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When losing is winning

By Stephen Hagan - posted Wednesday, 30 January 2008

African American comedian Bill Cosby once said “I don't know the key to success, but the key to failure is trying to please everybody”.

Christmas is a time for most Australians to meet up with family and friends to celebrate the festive season and to recount the year that was and reflect momentarily on those who no longer grace us with their presence.

It’s always great catching up with acquaintances that you may not have seen since the last Christmas gathering or to see a lost family member who has put in a surprise appearance after a break of several long years.


This special time of the year is indeed a joyous occasion to let your hair down with welcome faces around the dining room table over a meal or backyard barbeque with a drink: away from the hassles of personal and/or work related calamities spending a precious couple of days or weeks together.

After a very hectic year of jetting around the country attending functions and delivering keynote addresses - as well as collecting a couple of awards for my documentary on the way - I had time to show visiting family members some of the more memorable moments of the year that was through photographs and film runs.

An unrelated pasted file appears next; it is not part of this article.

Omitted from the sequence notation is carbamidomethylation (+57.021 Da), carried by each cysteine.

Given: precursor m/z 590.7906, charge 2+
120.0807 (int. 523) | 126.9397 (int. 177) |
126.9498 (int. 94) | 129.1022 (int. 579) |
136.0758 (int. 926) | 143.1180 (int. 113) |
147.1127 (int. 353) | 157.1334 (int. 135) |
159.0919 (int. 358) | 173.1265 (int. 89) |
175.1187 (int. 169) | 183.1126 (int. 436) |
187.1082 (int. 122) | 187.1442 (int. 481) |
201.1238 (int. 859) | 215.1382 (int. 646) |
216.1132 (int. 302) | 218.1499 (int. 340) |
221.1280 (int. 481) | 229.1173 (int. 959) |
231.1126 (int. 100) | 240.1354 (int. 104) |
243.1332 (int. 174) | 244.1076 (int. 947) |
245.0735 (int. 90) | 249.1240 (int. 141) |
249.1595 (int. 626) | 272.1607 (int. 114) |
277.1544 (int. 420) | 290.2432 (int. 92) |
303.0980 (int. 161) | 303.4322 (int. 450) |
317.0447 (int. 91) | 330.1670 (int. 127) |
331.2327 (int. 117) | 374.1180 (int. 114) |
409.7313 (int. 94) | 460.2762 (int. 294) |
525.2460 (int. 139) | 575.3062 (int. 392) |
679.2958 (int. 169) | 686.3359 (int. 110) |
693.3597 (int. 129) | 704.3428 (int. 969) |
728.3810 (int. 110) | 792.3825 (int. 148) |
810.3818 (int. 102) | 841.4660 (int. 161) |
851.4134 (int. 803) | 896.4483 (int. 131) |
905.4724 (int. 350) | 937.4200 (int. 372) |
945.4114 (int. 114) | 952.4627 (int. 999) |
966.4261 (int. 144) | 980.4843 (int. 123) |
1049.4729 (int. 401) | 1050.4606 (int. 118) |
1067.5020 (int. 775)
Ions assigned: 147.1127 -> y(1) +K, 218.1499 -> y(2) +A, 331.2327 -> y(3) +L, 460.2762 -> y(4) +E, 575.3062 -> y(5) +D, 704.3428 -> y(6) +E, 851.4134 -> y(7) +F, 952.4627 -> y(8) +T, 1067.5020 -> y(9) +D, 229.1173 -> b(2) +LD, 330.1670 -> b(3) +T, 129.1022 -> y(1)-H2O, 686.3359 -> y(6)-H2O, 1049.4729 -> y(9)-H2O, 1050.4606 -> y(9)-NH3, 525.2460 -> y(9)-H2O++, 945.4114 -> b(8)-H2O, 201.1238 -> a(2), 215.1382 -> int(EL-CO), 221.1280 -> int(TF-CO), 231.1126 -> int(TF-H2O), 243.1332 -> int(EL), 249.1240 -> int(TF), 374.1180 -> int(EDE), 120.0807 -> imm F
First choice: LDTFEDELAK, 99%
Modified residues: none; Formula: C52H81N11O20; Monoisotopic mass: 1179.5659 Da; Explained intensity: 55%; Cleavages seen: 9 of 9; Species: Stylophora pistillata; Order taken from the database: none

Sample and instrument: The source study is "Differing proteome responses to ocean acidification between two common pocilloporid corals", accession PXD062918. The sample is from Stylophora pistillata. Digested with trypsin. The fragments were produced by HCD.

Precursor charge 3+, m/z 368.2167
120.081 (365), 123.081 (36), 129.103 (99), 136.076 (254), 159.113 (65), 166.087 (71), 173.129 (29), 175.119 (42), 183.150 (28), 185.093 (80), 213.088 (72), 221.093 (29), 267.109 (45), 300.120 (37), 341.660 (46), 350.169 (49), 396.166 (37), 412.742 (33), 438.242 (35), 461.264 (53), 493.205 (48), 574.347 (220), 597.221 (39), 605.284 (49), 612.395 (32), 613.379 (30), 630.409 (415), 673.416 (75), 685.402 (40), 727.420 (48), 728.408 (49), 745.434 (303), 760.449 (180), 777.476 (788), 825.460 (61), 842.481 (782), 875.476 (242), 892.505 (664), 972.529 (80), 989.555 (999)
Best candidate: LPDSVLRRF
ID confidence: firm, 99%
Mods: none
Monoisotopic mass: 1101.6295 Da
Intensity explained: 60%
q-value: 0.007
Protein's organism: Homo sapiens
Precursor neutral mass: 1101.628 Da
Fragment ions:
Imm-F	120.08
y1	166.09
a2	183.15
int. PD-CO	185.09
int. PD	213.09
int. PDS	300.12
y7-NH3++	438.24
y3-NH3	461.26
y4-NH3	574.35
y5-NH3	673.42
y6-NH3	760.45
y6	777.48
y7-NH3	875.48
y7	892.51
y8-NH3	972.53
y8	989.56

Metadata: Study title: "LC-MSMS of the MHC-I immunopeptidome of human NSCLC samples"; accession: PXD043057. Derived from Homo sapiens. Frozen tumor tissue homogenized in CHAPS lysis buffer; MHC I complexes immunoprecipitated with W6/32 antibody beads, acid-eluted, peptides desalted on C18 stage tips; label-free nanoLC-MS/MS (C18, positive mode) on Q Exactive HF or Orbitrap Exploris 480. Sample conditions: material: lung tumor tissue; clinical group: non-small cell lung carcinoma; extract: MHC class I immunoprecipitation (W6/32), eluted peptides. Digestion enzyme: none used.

Disappointingly for me I also had a few unwanted surprises in the form of a few extra kilos in weight gain - revealed in all its incriminating rawness in the scrap book and on the TV monitor.

Strange how these pesky little kilos tend to creep up on you throughout the year without you consciously knowing they’ve arrived.

When I say consciously - well I guess I knew they had jumped on board but lived in denial continually telling myself that they’ll only stay a while and then leave.

It probably would have helped if I had routinely climbed onto the bathroom scales which would have revealed the extent of my over-indulgence throughout the year - instead of treating them as if they were a hazard to be avoided at all costs.


Another sure give away sign of weight accumulation that I ignored is clothes that became more challenging and embarrassingly difficult to fit for me as the year progressed. And true to form I chose to disregard difficult fits as merely washing machine shrinkage and sought out larger size clothes (XL to XXL) that I stored in my walk-in-robe for awkward occasions such as these.

And still, without attempting to lose weight, I smiled those pearly whites whenever the camera was pointed in my direction at functions around the nation and crossed my fingers that the published image would not paint me in an unflattering light.

They say children are the best barometer, painfully honest and potentially cruel at times, in remarking on what appears before them. And my nieces and nephews were no exception to that old saying because that’s exactly how it panned out when unfavourable comments by them about my double chin in the documentary footage and bloated looks in one too many press release shots were offered up for all to hear.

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About the Author

Stephen Hagan is Editor of the National Indigenous Times, award winning author, film maker and 2006 NAIDOC Person of the Year.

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